Another reason is that as you tighten a spoke they twist especailly cross over spokes. If you lossen any spoke durring the build they tist the oppersite way, thus weakening the structure of the spoke.

An example of this is bending a spoon, you can bend a spoon in half and the structure of the spoon will remain somewhat intact and retain its strength across the bend, but as soon as you bend it in completely the oppersite direction the metal becomes brittle across the outer arch that used to be the inner.
 
Sep 2, 2009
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#17
Wheels are built on the principal of the triangle.

There are many triangles in a wheel, which increase with the number of crosses one puts in the spoke lacing.

Loosening a spoke will not change the triangular patterning, and will not weaken the spoke.

If loosening spoke tension at the nipple did, in fact, weaken the spoke strength, we would have to lace all wheels radially, as according to your Yuri Geller physics, bending a product back and forth will cause to eventually break, so the crossing of two spokes will eventually cause snapping from riding.

I can understand that a loosening of spokes may cause problems if a wheel is not destressed, but done properly, and this has been given to me verbally by Dave Hinde and George French, it is standard practice.
 

GSAstuto

Maximum Pace
Oct 11, 2009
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#19
Actually I believe everybody is 'right' to a degree. It all depends where in the build process you are, how the wheel has been behaving under riding conditions , and also after a high stress event, what issues may have developed. Modern spokes are constructed so as to have an optimum tension range that is actually very close to over-stressing and potentially work hardening the steel which in turn could cause brittleness and lead to failure under an excess event. Tension is everything.

If you start loosening spokes that are brought up to correct tension - without making sure the spoke body is anchored - then you will cause the 'reverse spoon issue' and the spoke will work harden a bit. If this is done too many times - then your spoke becomes very brittle and will be in danger of breaking. What I'm referring to by loosening is in the build process where you need to balance all spokes in perfect tension to achieve the correct runout, dish and wobble. Most people with no experience will just keep cranking on a spoke to hog the rim over without realizing they are actually overstressing the rim in that segment, plus potentially exceeding the spoke's tension range.

After a wheel has been bonked - then you can throw more caution out the door, cause if the wheel was really bonked, then rim will have been deformed and the tension required at some segments will be different than a perfectly unbonked rim. But again - you need to mind the tension all the way around - and if it is wholly out of range, chances are the wheel is never going to be a reliability candidate.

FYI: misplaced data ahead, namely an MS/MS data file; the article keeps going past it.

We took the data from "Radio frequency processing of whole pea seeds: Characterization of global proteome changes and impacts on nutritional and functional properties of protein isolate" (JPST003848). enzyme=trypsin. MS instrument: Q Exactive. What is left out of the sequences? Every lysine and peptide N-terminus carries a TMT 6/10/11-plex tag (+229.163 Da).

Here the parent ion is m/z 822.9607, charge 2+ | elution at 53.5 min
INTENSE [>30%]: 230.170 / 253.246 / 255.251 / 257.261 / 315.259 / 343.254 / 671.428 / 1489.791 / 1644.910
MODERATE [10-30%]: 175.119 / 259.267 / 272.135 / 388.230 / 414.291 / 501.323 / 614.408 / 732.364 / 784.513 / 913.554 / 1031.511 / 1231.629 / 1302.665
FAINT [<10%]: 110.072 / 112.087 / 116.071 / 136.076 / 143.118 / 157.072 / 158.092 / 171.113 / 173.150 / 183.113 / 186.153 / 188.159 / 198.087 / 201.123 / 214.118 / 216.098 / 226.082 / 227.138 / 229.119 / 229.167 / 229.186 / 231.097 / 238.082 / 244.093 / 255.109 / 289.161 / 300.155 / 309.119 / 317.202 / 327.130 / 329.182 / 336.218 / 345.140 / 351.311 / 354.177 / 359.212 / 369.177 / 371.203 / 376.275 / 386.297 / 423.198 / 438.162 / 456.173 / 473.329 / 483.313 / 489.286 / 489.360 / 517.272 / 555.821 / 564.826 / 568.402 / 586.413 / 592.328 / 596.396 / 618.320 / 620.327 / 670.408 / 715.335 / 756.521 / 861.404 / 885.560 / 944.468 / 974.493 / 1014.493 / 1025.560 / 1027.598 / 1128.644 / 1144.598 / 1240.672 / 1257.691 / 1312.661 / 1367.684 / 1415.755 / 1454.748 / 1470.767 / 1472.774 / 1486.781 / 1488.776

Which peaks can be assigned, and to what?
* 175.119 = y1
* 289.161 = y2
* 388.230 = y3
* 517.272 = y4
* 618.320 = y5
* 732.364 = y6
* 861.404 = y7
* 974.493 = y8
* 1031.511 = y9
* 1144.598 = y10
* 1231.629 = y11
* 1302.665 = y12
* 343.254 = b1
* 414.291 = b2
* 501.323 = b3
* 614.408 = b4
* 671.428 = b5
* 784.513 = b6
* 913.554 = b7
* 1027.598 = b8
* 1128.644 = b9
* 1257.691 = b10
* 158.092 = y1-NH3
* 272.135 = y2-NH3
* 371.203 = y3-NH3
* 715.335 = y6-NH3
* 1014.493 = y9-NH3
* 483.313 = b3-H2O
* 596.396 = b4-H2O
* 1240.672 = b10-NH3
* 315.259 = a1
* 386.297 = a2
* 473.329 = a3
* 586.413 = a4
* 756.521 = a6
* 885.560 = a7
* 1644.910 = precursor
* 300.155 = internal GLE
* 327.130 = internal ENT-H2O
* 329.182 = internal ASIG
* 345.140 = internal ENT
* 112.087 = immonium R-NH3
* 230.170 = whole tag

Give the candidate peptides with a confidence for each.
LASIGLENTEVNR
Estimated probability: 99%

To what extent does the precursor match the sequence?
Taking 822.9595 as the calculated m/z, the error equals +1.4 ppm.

I rarely, if ever, loosen a spoke after the wheel has bedded in. If I have to, then something radical has happened to that wheel. And if you loosen, the re-tension spokes that have been brought up to a full tension before - it's not good. You need to overstress (stretch) them to get the same consistent tension - and then the spoke has a narrower operating range.

A wheel should be built (with max reliability in mind) so that any deformation of the rim within reason will not over-tension the spoke to failure. Some builder say build the wheel so tight that you have max stiffness to begin with and if you'd hit hard enough to damage the wheel, well, you are probably whistling Dixe with the Devil. And other people say run them a bit on the loose side so that extreme events will allow some deformation, but the spokes operating range will keep up with the deformation and not break, thus the wheel's integrity will be maintained.

Again, personally, I just rely on the spoke mfg recommendation for tensioning, and the rim mfg. Then interpolate a little based on the rider's habits, desired use, etc. And actually I'd be more inclined to change the lacing pattern than spoke tension anyway to build up the right wheel for the job.
 
Dec 31, 2009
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Matsumoto
#20
wind up

I was taught when the wheel is nearing completion and close to its desired tension you are to unwind the spoke by loosening the spoke just under a quarter turn. I was told this is because the spoke actually twists a small amount when you are aproaching final tensioning and if you do not unwind it, it will unwind when the wheel is ridden causing the wheel to go untrue. It was said that a sign of a master wheelbuilder is that you will not need to re true the wheel after the build. I myself have not built a wheel that has not needed to be re trued after building, so take it with a grain of salt. As far as loosening a spoke I avoid that at all costs, I would say this would be classified as unwinding, but indeed loosening has been neccesary and the only cure (if the cure is a perfectly straight wheel, which to some is not the most important thing, to some tension is king and a little wobble is OK)
Also some people have said that the non drive side can be dry as in no oil or spokeprep but the drive side needs something to ease the friction of the higher tension. I swear by DT spoke prep and use it on all spokes, drive and non. I have used grease and had problems with loosening spokes. Linseed I heard is good because it will will dry so you dont have to worry about spokes loosening.
Just a few Ideas, Tomatoe-Tamatoe!